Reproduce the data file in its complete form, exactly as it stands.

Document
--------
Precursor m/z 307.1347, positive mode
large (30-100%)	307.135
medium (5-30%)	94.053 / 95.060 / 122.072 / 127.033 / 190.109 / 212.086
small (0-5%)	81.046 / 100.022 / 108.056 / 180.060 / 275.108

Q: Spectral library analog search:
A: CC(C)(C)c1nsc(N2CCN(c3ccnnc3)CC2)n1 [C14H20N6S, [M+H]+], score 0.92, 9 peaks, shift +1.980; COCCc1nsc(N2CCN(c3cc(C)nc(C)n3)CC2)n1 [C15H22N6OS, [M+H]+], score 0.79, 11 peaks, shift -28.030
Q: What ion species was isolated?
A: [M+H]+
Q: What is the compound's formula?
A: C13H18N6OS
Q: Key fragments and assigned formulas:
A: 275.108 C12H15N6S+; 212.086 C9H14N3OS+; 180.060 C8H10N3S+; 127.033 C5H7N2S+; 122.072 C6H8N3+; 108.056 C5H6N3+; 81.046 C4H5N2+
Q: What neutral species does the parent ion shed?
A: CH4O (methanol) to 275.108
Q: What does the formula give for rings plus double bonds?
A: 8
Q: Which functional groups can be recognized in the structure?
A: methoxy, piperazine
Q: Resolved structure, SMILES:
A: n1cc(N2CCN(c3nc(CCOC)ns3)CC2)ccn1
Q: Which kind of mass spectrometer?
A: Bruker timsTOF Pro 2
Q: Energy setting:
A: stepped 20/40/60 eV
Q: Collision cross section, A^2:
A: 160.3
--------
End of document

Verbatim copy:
Precursor m/z 307.1347, positive mode
large (30-100%)	307.135
medium (5-30%)	94.053 / 95.060 / 122.072 / 127.033 / 190.109 / 212.086
small (0-5%)	81.046 / 100.022 / 108.056 / 180.060 / 275.108

Q: Spectral library analog search:
A: CC(C)(C)c1nsc(N2CCN(c3ccnnc3)CC2)n1 [C14H20N6S, [M+H]+], score 0.92, 9 peaks, shift +1.980; COCCc1nsc(N2CCN(c3cc(C)nc(C)n3)CC2)n1 [C15H22N6OS, [M+H]+], score 0.79, 11 peaks, shift -28.030
Q: What ion species was isolated?
A: [M+H]+
Q: What is the compound's formula?
A: C13H18N6OS
Q: Key fragments and assigned formulas:
A: 275.108 C12H15N6S+; 212.086 C9H14N3OS+; 180.060 C8H10N3S+; 127.033 C5H7N2S+; 122.072 C6H8N3+; 108.056 C5H6N3+; 81.046 C4H5N2+
Q: What neutral species does the parent ion shed?
A: CH4O (methanol) to 275.108
Q: What does the formula give for rings plus double bonds?
A: 8
Q: Which functional groups can be recognized in the structure?
A: methoxy, piperazine
Q: Resolved structure, SMILES:
A: n1cc(N2CCN(c3nc(CCOC)ns3)CC2)ccn1
Q: Which kind of mass spectrometer?
A: Bruker timsTOF Pro 2
Q: Energy setting:
A: stepped 20/40/60 eV
Q: Collision cross section, A^2:
A: 160.3